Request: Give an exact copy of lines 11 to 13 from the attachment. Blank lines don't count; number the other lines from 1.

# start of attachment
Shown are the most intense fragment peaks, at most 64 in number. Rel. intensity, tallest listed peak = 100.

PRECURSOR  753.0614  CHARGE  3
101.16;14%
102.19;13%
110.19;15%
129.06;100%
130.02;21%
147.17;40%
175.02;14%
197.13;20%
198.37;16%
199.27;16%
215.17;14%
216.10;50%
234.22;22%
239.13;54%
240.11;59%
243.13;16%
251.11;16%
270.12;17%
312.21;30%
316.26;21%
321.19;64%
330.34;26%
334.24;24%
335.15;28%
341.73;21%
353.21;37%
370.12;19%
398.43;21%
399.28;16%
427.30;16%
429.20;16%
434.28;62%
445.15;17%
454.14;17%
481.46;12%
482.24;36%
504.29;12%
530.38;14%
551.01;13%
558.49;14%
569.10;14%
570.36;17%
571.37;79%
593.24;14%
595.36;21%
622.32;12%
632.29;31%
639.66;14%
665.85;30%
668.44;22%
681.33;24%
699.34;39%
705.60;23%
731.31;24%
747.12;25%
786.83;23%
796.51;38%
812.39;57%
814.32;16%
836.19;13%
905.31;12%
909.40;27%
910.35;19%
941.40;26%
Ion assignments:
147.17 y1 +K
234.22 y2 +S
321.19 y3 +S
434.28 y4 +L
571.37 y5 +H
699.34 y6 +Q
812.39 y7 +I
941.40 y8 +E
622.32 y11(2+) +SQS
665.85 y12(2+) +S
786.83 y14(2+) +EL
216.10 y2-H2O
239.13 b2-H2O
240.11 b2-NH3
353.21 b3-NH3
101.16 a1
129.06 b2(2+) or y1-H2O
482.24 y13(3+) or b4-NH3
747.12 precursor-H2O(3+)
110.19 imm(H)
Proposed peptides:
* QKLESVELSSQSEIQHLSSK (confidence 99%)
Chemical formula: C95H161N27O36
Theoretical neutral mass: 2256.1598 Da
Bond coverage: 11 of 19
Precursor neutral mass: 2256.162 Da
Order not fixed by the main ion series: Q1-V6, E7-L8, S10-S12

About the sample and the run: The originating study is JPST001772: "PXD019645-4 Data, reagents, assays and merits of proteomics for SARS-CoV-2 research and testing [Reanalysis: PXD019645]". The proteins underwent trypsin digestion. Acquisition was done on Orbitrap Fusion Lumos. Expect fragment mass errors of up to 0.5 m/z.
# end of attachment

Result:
198.37;16%
199.27;16%
215.17;14%